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More than just an E-9; Chief retires after 37 years

  • Published
  • By Senior Airman Katie Spencer
  • 459th Air Refueling Wing
When people decide to join the military, one of the questions they ask themselves is, "How long am I willing to serve my country?" For some, the answer is one enlistment of four to six years. For others, the answer is 20 years as to collect retirement.

For Chief Master Sgt. Vernon Lundskow, the answer is 37 years.

Lundskow held a retirement ceremony July 14 in Hangar 10, here and will officially retire from the U.S. Air Force July 27, 2012.

Lundskow joined the U.S. Navy in 1975 where he served as an aircraft electrician. After five years of service to the Navy, he traded his sea legs for wings when he joined the Air Force Reserve as a staff sergeant at the 459th Air Refueling Wing, here.

Just 10 years later, Lundskow sewed on the rank of chief master sergeant. At the time, he was the youngest chief in the Air Force Reserve at 33 years of age.

"I let the smarter people do what they needed to do," said Lundskow. "I had good mentors and took the advice of my leaders. The timing was good and I was able to move through the ranks through the support of other folks."

During his tenure in the Air Force, Lundskow worked as an Air Reserve Technician in aircraft maintenance. He held numerous positions within the career field to include chief of the avionics branch, Flightline Expeditor and Superintendent of the aircraft generation branch and most recently, the superintendent of the 459th Aircraft Maintenance Squadron.

"I have seen this wing go through a lot of changes in the last 32 years," he said. "We had C-130s, C-141s and now the KC-135 aircraft. I have been able to bounce around and work in different areas - it has not been boring. I have seen an Airman get their commission and who is now a colonel. "

With these changes came challenges for Lundskow.

There were no computers back in 1990 and things were done a lot differently, said Lundskow.

The Air Force has changed exponentially over the years and the biggest challenge has been to make the transition with these changes.

"The longer I have been a chief, the less I know because things are changing," he said. "I am not the guy who knows everything - I need to be the guy who bridges the old with the new and passes along the information."

Despite the challenges, Lundskow is proud of his accomplishments and serving his country.

"I am motivated by flying the flag," said Lundskow. "The proudest moments I have are when the jets are up and the gears are locked. I love that part of my job. It's all I need."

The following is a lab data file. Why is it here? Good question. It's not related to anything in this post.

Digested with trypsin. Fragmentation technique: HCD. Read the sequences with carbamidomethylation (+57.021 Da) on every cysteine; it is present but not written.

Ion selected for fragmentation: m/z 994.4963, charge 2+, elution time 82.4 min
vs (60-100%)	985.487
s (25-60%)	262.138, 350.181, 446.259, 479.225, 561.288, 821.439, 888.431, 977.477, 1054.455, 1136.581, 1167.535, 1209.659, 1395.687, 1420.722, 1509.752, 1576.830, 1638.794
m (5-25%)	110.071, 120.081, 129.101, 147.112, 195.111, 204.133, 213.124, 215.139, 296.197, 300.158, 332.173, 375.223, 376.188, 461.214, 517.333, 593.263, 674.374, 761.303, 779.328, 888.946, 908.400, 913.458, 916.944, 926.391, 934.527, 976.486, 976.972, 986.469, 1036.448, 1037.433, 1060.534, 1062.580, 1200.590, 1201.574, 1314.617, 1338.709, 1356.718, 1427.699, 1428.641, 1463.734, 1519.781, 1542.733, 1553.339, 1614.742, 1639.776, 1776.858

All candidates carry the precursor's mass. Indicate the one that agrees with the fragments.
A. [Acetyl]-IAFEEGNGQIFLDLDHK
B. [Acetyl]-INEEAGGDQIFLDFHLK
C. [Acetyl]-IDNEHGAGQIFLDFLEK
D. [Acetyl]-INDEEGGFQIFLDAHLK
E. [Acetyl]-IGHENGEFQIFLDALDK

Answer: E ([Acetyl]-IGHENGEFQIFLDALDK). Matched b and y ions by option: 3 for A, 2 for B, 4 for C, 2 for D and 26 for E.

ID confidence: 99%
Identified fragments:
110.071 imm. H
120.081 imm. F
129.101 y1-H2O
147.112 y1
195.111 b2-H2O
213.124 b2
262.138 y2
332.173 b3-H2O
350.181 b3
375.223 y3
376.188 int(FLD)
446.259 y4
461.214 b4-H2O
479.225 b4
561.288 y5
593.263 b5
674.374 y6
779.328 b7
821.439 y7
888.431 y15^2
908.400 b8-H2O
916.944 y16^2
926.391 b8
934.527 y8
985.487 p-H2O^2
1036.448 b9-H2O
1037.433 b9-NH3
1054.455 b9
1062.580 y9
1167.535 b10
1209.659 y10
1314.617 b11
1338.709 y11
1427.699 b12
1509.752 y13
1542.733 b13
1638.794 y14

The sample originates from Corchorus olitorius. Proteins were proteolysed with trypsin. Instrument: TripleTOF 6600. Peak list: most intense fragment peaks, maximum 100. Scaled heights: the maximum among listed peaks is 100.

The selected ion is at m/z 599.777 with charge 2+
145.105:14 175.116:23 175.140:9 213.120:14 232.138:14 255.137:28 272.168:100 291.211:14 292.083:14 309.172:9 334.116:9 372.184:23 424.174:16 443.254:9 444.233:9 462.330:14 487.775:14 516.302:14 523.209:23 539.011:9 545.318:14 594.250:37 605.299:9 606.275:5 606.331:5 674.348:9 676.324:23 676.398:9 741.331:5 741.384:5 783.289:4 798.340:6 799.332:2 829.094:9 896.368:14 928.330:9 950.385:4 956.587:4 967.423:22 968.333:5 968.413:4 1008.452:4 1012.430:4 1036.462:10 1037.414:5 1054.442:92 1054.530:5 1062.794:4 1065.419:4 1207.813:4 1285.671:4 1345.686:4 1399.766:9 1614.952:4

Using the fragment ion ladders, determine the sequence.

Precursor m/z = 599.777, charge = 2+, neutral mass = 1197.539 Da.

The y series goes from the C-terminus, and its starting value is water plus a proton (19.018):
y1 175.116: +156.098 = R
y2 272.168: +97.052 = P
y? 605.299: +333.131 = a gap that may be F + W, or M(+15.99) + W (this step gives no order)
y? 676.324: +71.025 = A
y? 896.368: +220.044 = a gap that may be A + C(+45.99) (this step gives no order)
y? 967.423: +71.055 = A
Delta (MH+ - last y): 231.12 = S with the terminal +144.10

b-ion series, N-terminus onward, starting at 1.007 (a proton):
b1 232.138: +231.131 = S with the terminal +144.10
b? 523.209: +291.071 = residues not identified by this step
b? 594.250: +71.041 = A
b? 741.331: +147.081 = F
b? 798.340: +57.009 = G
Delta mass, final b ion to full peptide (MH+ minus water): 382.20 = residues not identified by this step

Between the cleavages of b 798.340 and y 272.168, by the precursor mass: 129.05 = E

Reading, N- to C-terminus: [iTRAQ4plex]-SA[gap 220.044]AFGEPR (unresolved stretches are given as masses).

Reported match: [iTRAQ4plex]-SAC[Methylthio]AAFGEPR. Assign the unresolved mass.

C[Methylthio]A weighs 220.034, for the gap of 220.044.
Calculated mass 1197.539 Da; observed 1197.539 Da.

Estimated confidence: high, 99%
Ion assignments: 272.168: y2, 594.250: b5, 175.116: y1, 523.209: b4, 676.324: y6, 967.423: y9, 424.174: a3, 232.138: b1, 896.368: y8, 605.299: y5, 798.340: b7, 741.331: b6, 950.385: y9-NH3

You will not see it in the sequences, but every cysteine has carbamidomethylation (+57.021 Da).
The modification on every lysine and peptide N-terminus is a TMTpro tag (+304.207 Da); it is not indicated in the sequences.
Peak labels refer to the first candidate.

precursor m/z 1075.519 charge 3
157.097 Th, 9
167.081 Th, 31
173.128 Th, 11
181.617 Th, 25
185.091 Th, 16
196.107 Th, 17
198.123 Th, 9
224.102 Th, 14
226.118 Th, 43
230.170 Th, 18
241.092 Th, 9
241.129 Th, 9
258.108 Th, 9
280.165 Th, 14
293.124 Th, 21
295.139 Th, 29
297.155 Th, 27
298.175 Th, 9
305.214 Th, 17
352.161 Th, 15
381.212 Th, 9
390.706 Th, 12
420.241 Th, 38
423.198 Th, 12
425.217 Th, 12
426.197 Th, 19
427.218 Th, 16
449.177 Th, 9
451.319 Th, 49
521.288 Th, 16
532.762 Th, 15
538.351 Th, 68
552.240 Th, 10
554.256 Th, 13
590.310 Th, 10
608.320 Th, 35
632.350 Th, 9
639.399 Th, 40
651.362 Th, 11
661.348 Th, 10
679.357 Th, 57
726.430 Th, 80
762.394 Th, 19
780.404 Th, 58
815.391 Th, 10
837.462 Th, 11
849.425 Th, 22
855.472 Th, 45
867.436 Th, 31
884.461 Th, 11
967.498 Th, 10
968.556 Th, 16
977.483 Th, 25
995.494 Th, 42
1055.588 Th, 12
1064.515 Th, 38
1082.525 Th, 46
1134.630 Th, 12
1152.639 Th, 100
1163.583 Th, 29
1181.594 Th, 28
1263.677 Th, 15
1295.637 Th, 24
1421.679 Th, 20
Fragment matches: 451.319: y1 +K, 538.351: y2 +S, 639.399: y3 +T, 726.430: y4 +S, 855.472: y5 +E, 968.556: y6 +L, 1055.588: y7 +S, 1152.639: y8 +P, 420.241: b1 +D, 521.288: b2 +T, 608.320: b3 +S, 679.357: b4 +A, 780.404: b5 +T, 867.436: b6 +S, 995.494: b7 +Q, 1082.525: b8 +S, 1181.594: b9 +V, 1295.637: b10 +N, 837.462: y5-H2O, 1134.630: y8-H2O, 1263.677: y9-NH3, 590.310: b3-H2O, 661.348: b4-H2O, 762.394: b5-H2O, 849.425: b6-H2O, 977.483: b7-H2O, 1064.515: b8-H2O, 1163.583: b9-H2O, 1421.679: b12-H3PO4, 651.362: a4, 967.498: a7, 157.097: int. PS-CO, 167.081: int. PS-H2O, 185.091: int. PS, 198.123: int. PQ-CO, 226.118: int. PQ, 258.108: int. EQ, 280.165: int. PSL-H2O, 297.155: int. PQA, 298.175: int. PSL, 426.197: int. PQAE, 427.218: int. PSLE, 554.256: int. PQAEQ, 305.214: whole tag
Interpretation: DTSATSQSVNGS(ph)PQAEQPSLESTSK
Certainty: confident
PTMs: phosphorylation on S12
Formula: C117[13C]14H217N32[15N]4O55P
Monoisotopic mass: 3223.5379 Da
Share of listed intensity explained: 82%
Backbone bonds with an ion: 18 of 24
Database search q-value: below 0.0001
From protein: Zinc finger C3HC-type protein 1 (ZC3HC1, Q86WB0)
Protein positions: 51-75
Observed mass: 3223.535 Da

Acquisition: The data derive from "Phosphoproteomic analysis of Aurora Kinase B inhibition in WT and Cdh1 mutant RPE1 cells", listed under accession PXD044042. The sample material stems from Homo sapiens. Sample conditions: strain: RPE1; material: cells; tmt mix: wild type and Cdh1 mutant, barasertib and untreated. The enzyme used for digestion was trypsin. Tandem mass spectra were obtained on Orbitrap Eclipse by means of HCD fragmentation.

Motivated by the pure love of his job, Lundskow reflects on a core concept he learned early on his career.

"There is a difference between an E-9 and a chief," he explains. "An E-9 is a pay grade and a given rank. Being a chief is a privilege. I represent, work with and support the enlisted corps; they are my brethren. I firmly believe if you take care of your people, they will take care of the job."

Senior Airman Domingo Pena, a crew chief in the 459th AMXS, echoes the chief's words from an Airmen's perspective.

"The chief is an outstanding leader," said Pena. "He is very educated and his vast experience allows him to be a leader to everyone he encounters. He has gone above and beyond to help me with certain things and for that, I will always be grateful. I hate to see him go, and wish him the best because he truly does deserve it."

During his retirement ceremony, Col. Maureen Banavige, commander of the 459th Maintenance Group, shared her feelings on Lundskow's time at the 459th ARW.

"Chief Lundskow has a unique ability to find simplicity in complex situations, and bring it all back to proper focus - mission and people" said Banavige. "If I could sum up Chief Lundskow's legacy here in the 459th MXG, I would borrow words from poet Maya Angelou. As time passes and memories fade, 'they may not remember what you said or what you did, but they will always remember how you made them feel.' Chief Lundskow made everyone he worked with feel valued, respected and stand a little taller."

As Lundskow takes to the podium for his final words as chief in the Air Force Reserve, he takes a deep breath and pauses as the hangar full of people are brought to their feet in a standing ovation.

"It has been an honor and privilege to serve here and be a part of this great Air Force," said Lundskow. "This hasn't been my career; it has been our career and it represents us. Thank you for having the confidence in me to serve you and this country."